Tara O'Brien

# New Math: Math Workshop

"New math" is built on the principles of flexible thinking, deep understanding, and communication (math is, after all, a language) through math workshop. During math, students are given a variety of tools to solve a problem and asked to explain their strategies visually and orally to classmates. The process is collaborative and hands on. Getting the correct answer remains important, but the skills used to get to that answer are highly valued as well. Young mathematicians progress through developmentally appropriate stages in their math understanding and acquire new big ideas, concepts, and skills step-by-step. Every step is important in this process as they build on one another. For example, a preschooler learns the concept of one-to-one counting and the skill used is tagging. Or, a Kindergarten student learns the concept of addition and the skill used is counting on. Both the concepts and skills are a part of math learning. Take a look at the image below to see how students develop Number Sense, Addition, and Subtraction. Click on the pdf below the image to read more about the philosophy guiding this approach to teaching mathematics.

Credit: Catherine Fosnot "Landscape for Learning"

**Facilitating "New Math" through Math Workshop**

There are so many teaching strategies and programs available to facilitate "New Math." Naturally differentiated math contexts as part of math workshop can be created by teachers or purchased through companies like **Heinemann**. Click on the image to see their website. As a Kindergarten/Year 1 teacher I taught three of their units and all of the contexts from the mini-lesson book and highly recommend these resources. The units were engaging, students made progress in their math development, materials were easy to prep, lessons were simple to follow, and the units provided significant assessment data.

Math contexts follow a basic outline. The teacher presents the context, which can be a contextualized experience or a book/story to the class seated in a circle. The experience or story must be rooted in context and age appropriate so that students focus on the problem to solve and not unimportant variables. After giving the context the teacher gives students the problem to solve. Students often work in pairs and small groups to collaborate and are encouraged to use tools and record their thinking. The teacher circulates, taking observational notes, asking students to explain their process, and prompting students to move in the direction of using more complex math skills. After work time, students return to the circle and the teacher asks students to share their strategies for solving the problem. The teacher is thoughtful in picking students to share strategies that the class will benefit from hearing. Then the teacher models the strategies shared.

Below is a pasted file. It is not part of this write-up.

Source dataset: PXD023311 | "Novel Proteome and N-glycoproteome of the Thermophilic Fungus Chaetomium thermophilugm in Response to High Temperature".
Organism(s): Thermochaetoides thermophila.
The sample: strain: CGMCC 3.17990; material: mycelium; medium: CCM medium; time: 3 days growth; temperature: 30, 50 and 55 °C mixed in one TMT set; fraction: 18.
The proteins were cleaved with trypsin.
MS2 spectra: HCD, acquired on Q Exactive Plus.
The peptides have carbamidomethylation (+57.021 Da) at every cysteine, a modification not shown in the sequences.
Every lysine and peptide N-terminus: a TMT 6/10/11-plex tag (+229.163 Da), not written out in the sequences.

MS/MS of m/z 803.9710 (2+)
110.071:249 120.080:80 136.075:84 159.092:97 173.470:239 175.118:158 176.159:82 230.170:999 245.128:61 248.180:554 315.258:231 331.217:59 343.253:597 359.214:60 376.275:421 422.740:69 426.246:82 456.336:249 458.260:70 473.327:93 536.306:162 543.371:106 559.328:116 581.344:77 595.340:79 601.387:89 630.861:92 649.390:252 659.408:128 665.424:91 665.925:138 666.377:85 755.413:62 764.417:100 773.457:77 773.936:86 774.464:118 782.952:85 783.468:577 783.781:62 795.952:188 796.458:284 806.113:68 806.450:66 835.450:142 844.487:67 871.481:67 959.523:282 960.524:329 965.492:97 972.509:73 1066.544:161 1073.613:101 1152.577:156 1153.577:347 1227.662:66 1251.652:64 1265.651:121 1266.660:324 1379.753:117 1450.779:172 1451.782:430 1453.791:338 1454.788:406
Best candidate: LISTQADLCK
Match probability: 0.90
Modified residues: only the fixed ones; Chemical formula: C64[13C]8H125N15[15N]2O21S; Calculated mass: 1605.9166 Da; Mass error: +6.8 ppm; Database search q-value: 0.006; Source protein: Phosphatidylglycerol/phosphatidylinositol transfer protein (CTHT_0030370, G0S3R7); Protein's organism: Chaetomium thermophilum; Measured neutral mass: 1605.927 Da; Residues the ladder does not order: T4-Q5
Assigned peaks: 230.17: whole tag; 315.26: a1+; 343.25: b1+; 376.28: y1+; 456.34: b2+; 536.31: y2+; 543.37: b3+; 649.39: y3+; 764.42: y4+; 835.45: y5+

The process is repeated the next day, with a review of what happened the day before and the problem within the context changed so that students have the opportunity to experiment using the strategies that they heard about the day before. Over the course of the unit, students apply strategies that they have heard in Math Workshop to new problems within the same general context. This is a very basic overview of how teachers can use contextualized, naturally differentiated math contexts within the math workshop model. The model is appropriate for students of all ages and is highly effective in motivating students.

Click the image of Catherine Fosnot to the right to access the** New Perspectives Website** and read "notes" about several math contexts her team developed. Notes about two Kindergarten/Year 1 math contexts are posted below as pdf documents.

The Heinemann website explains Math Workshop Contexts for Learning Mathematics...

*"Contexts for Learning Mathematics (CFLM) is a rigorous K–6 classroom resource that makes use of a math workshop environment to bring the Standards for Mathematical Practice to life. Rich, authentic contexts provide a backdrop for fostering the use of mathematical models as thinking tools, tenacious problem solving, and the reading and writing of mathematical arguments and justifications to ensure the development of a positive growth-mindset.*

Check out the Heinemann Podcast on your podcast app for more insight into Math Workshop. Clicking on the image will redirect you to Sticher. In a follow-up post I will explain how teachers and teams can build context-based math problems as part of Math Workshop